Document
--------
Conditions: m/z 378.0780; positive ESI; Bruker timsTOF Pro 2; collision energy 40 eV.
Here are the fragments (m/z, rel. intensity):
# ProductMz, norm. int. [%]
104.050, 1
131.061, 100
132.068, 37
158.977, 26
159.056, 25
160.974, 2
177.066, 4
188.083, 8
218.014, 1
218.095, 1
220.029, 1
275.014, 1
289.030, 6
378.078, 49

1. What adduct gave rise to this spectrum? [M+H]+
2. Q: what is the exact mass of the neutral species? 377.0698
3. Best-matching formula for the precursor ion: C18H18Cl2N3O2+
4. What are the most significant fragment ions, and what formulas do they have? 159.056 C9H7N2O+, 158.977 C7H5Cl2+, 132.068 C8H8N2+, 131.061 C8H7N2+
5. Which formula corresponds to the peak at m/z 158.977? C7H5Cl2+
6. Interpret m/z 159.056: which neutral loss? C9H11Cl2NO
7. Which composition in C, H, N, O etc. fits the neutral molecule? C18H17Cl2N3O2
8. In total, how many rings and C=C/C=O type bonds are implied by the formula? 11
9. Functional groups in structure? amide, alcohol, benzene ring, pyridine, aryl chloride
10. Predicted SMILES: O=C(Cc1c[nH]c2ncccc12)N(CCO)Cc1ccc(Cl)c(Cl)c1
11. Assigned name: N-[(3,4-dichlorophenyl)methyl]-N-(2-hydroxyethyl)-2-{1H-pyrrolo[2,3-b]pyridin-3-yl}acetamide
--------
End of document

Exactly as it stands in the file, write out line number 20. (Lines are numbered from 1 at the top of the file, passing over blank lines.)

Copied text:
3. Best-matching formula for the precursor ion: C18H18Cl2N3O2+